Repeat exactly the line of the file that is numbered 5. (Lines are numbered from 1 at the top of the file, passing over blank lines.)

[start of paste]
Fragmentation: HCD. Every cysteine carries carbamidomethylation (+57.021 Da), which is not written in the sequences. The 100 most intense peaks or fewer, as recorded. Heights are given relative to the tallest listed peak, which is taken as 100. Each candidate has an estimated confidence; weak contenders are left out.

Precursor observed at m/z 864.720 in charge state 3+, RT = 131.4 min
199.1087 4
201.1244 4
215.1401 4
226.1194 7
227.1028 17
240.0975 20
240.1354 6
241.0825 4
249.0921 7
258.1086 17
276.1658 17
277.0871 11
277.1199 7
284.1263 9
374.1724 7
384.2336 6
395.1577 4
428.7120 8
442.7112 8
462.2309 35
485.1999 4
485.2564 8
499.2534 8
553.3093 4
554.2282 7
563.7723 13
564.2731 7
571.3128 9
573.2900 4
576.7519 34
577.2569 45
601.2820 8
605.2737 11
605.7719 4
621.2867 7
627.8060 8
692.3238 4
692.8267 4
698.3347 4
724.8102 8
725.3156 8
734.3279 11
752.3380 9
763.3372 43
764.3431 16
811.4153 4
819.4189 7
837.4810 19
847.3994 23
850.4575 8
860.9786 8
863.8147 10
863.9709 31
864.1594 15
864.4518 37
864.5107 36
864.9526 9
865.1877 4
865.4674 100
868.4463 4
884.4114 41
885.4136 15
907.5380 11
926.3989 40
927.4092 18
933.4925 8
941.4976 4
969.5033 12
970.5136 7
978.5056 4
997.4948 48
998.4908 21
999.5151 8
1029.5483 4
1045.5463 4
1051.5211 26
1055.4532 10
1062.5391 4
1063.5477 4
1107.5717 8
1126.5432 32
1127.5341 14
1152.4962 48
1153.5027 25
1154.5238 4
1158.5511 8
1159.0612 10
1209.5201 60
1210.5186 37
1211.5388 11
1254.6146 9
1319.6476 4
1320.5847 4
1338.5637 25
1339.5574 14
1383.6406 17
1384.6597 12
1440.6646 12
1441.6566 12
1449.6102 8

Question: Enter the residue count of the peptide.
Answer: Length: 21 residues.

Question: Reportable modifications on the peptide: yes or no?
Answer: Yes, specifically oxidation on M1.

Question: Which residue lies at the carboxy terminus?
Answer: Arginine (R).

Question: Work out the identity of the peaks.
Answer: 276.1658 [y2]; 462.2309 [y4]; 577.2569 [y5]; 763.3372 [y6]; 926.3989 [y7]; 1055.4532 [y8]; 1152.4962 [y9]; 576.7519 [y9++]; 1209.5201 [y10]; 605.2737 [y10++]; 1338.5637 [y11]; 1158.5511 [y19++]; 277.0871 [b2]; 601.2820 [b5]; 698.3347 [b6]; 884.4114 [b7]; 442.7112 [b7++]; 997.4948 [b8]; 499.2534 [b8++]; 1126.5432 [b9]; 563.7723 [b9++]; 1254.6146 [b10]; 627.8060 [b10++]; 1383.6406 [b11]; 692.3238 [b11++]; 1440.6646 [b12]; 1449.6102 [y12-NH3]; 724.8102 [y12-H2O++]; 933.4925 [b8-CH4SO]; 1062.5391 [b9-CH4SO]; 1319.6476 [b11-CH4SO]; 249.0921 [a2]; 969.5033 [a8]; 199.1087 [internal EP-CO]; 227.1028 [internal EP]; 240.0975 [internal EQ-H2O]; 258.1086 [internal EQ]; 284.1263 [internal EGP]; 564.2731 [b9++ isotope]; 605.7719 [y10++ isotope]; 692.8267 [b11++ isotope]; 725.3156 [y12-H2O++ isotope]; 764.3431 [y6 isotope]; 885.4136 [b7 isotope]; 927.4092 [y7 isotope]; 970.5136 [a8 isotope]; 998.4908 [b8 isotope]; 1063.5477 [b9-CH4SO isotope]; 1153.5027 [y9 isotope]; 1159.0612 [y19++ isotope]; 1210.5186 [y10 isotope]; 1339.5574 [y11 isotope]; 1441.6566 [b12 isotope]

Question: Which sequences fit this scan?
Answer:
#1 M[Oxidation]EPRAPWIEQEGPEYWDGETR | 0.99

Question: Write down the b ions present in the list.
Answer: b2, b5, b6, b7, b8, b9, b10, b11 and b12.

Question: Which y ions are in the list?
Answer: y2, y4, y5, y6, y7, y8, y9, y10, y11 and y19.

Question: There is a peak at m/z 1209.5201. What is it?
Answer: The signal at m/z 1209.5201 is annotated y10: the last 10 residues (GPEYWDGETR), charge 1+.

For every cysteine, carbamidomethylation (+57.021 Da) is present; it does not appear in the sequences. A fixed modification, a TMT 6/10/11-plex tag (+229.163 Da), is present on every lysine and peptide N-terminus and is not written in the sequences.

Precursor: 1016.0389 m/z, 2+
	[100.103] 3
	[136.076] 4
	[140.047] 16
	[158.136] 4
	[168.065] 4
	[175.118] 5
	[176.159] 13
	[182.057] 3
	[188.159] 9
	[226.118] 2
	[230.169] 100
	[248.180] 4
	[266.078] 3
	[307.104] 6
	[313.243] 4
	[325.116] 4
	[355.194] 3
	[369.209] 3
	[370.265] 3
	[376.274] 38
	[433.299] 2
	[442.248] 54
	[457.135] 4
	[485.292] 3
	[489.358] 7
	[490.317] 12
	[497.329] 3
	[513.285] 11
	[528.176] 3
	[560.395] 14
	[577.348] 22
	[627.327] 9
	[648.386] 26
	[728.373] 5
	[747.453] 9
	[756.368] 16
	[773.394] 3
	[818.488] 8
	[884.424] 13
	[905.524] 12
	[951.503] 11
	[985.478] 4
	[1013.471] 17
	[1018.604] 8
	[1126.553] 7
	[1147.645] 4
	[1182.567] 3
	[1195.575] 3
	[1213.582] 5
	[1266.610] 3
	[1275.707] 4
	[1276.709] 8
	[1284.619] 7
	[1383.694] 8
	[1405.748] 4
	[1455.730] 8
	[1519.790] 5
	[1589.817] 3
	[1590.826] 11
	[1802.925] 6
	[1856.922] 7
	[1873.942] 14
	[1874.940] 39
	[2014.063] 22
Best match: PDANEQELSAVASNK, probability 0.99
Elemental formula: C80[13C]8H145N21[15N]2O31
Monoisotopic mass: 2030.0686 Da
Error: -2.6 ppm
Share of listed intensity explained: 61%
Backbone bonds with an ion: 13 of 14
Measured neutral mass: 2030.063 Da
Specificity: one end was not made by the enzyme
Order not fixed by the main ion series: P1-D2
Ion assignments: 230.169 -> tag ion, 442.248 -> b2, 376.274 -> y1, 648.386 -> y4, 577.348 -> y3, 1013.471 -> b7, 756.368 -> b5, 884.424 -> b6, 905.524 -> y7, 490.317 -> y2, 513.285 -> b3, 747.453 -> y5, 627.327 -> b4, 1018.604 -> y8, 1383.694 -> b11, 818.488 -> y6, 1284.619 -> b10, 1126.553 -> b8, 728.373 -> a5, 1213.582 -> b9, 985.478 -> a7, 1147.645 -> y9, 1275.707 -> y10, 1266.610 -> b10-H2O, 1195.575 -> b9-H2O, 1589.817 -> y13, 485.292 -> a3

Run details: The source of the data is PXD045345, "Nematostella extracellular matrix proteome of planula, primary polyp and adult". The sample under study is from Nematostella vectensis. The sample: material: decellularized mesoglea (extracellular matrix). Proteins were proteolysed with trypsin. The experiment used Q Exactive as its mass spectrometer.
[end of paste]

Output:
215.1401 4